dms
Man.....don't really want to spend onther $200+ right now if I don't have to. What would your suggestion be if I didn't go with an alignment kit for now?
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Old 04-16-2010, 07:09 PM   #14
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Quote:
Originally Posted by caverman View Post
Man.....don't really want to spend onther $200+ right now if I don't have to. What would your suggestion be if I didn't go with an alignment kit for now?
I totally understand!

This is what I would do:

Front.
Camber to -1.0 each
toe to .1 degrees toe out each wheel

Rear
Camber, get the least amount of negative Camber as possible
Toe, toe in .05 degrees each wheel

Hope this helps and drive safe.

mike
dms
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Old 04-16-2010, 08:41 PM   #15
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I've been keeping an eye on the suggested settings with a 1" drop, but how does changing tread width effect things? Wider tires obviously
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Old 04-16-2010, 11:54 PM   #16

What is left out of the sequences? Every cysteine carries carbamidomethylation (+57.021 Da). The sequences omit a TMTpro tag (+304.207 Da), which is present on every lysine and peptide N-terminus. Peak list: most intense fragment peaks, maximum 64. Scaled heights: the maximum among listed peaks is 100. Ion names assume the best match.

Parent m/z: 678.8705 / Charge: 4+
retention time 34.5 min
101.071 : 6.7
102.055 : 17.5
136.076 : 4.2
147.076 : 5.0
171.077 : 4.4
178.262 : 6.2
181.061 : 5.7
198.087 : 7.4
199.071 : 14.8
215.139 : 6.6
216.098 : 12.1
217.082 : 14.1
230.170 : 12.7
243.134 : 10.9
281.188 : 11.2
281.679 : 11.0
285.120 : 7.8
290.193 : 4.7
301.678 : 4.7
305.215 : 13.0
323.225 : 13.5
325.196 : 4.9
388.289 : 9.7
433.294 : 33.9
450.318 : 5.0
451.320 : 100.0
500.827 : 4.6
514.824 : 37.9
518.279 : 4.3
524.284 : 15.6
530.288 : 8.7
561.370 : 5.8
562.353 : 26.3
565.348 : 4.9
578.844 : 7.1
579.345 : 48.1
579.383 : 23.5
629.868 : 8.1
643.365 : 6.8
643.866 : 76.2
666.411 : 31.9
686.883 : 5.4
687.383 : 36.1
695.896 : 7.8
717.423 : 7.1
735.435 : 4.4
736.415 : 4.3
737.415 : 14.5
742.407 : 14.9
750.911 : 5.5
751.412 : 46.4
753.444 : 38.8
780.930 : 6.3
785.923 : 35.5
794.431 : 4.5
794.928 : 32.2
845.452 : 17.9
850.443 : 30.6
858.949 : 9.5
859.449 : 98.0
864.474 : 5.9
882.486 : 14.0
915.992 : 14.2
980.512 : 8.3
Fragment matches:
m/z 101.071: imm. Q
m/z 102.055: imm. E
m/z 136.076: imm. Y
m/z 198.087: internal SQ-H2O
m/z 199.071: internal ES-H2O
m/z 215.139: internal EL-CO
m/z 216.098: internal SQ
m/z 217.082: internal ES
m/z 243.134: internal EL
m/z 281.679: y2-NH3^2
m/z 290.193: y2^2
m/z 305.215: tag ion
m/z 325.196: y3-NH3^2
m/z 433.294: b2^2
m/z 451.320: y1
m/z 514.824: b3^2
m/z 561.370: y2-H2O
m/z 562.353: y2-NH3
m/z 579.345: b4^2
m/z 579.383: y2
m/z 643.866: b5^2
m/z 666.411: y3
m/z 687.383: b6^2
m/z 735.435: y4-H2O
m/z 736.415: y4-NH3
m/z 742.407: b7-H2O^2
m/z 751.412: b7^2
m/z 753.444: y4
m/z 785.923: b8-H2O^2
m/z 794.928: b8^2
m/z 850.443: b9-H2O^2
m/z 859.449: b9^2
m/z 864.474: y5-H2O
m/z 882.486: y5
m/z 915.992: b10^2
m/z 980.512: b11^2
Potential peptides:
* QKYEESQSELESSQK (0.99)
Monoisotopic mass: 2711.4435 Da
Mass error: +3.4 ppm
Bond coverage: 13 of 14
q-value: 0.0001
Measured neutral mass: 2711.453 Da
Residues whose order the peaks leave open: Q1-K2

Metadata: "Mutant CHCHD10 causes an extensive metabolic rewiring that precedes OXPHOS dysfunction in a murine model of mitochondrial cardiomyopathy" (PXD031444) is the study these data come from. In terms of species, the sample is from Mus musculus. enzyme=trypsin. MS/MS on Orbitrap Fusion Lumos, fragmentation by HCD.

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I've been keeping an eye on the suggested settings with a 1" drop, but how does changing tread width effect things? Wider tires obviously
does not actually affect the alignment that much but it can change the way the car handles. I.E. a split configured tire might look great, but the handling is reduced as compaired to having a oversized tires front and rear being equal.

What tires/tire size were you thinking of?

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dms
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Old 04-19-2010, 10:35 AM   #17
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We have worked on quite a few 5th Gens at our R&D center here in California, as well as on-site at Willow Springs during several track tests. With our Hotchkis springs and OE alignment capabilities, the vehicle can adjust camber from -0.4° to -2.6° for the front and -0.7° to -1.8° for the rear. No need to buy a kit or anything like that. For your situation where tire wear is important on a street driven car, we suggest the following alignment specs:

Front:
Camber: -0.75° to -1°
Toe: 1/16” total toe in

Rear:
Camber: -0.8°
Toe: 3/16” total toe in

Hope this helps!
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Old 04-19-2010, 11:59 AM   #18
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Quote:
Originally Posted by Hotchkis View Post